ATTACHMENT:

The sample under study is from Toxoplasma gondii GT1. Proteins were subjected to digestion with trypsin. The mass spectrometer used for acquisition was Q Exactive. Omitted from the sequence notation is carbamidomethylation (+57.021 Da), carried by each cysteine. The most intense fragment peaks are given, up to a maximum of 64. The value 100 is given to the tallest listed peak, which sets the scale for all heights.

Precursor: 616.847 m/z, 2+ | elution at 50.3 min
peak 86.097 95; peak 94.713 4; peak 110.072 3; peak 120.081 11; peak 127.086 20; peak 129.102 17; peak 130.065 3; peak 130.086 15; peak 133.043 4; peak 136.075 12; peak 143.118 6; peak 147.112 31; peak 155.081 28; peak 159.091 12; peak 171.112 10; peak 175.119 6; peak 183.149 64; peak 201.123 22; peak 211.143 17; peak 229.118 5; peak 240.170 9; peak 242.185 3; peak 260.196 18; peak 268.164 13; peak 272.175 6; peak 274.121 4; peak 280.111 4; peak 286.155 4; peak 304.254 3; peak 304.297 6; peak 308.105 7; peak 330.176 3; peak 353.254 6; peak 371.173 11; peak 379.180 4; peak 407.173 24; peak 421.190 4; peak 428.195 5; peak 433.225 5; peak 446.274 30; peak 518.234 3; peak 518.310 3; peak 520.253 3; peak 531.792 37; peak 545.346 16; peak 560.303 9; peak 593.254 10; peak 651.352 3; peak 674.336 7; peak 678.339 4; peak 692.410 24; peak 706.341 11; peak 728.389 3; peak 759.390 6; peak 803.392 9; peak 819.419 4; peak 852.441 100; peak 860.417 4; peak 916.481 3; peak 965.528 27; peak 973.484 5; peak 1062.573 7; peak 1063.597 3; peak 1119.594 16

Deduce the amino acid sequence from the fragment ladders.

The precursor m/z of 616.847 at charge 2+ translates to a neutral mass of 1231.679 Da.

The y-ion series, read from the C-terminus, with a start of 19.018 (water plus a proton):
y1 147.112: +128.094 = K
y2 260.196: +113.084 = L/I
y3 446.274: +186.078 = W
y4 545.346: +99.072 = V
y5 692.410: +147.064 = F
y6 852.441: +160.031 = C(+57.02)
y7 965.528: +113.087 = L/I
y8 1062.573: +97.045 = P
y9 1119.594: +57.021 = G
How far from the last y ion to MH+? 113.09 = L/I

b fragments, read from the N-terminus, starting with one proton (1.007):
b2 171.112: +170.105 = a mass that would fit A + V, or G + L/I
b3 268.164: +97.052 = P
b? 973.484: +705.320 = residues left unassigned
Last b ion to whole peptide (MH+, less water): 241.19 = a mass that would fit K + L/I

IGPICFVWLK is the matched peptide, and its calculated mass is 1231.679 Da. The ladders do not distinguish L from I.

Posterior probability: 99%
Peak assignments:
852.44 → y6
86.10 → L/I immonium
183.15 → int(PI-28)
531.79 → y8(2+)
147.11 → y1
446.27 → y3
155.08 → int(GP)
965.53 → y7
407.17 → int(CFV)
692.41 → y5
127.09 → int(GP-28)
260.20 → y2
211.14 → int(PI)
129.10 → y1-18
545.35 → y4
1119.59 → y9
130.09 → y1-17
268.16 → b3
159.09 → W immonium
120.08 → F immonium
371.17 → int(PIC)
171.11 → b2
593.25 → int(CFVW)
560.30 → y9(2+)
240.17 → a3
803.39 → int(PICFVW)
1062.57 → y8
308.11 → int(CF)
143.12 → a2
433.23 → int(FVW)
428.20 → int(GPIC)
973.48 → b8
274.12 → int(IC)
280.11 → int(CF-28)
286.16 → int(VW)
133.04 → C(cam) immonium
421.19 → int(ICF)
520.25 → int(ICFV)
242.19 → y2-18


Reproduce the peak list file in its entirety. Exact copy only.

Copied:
The sample under study is from Toxoplasma gondii GT1. Proteins were subjected to digestion with trypsin. The mass spectrometer used for acquisition was Q Exactive. Omitted from the sequence notation is carbamidomethylation (+57.021 Da), carried by each cysteine. The most intense fragment peaks are given, up to a maximum of 64. The value 100 is given to the tallest listed peak, which sets the scale for all heights.

Precursor: 616.847 m/z, 2+ | elution at 50.3 min
peak 86.097 95; peak 94.713 4; peak 110.072 3; peak 120.081 11; peak 127.086 20; peak 129.102 17; peak 130.065 3; peak 130.086 15; peak 133.043 4; peak 136.075 12; peak 143.118 6; peak 147.112 31; peak 155.081 28; peak 159.091 12; peak 171.112 10; peak 175.119 6; peak 183.149 64; peak 201.123 22; peak 211.143 17; peak 229.118 5; peak 240.170 9; peak 242.185 3; peak 260.196 18; peak 268.164 13; peak 272.175 6; peak 274.121 4; peak 280.111 4; peak 286.155 4; peak 304.254 3; peak 304.297 6; peak 308.105 7; peak 330.176 3; peak 353.254 6; peak 371.173 11; peak 379.180 4; peak 407.173 24; peak 421.190 4; peak 428.195 5; peak 433.225 5; peak 446.274 30; peak 518.234 3; peak 518.310 3; peak 520.253 3; peak 531.792 37; peak 545.346 16; peak 560.303 9; peak 593.254 10; peak 651.352 3; peak 674.336 7; peak 678.339 4; peak 692.410 24; peak 706.341 11; peak 728.389 3; peak 759.390 6; peak 803.392 9; peak 819.419 4; peak 852.441 100; peak 860.417 4; peak 916.481 3; peak 965.528 27; peak 973.484 5; peak 1062.573 7; peak 1063.597 3; peak 1119.594 16

Deduce the amino acid sequence from the fragment ladders.

The precursor m/z of 616.847 at charge 2+ translates to a neutral mass of 1231.679 Da.

The y-ion series, read from the C-terminus, with a start of 19.018 (water plus a proton):
y1 147.112: +128.094 = K
y2 260.196: +113.084 = L/I
y3 446.274: +186.078 = W
y4 545.346: +99.072 = V
y5 692.410: +147.064 = F
y6 852.441: +160.031 = C(+57.02)
y7 965.528: +113.087 = L/I
y8 1062.573: +97.045 = P
y9 1119.594: +57.021 = G
How far from the last y ion to MH+? 113.09 = L/I

b fragments, read from the N-terminus, starting with one proton (1.007):
b2 171.112: +170.105 = a mass that would fit A + V, or G + L/I
b3 268.164: +97.052 = P
b? 973.484: +705.320 = residues left unassigned
Last b ion to whole peptide (MH+, less water): 241.19 = a mass that would fit K + L/I

IGPICFVWLK is the matched peptide, and its calculated mass is 1231.679 Da. The ladders do not distinguish L from I.

Posterior probability: 99%
Peak assignments:
852.44 → y6
86.10 → L/I immonium
183.15 → int(PI-28)
531.79 → y8(2+)
147.11 → y1
446.27 → y3
155.08 → int(GP)
965.53 → y7
407.17 → int(CFV)
692.41 → y5
127.09 → int(GP-28)
260.20 → y2
211.14 → int(PI)
129.10 → y1-18
545.35 → y4
1119.59 → y9
130.09 → y1-17
268.16 → b3
159.09 → W immonium
120.08 → F immonium
371.17 → int(PIC)
171.11 → b2
593.25 → int(CFVW)
560.30 → y9(2+)
240.17 → a3
803.39 → int(PICFVW)
1062.57 → y8
308.11 → int(CF)
143.12 → a2
433.23 → int(FVW)
428.20 → int(GPIC)
973.48 → b8
274.12 → int(IC)
280.11 → int(CF-28)
286.16 → int(VW)
133.04 → C(cam) immonium
421.19 → int(ICF)
520.25 → int(ICFV)
242.19 → y2-18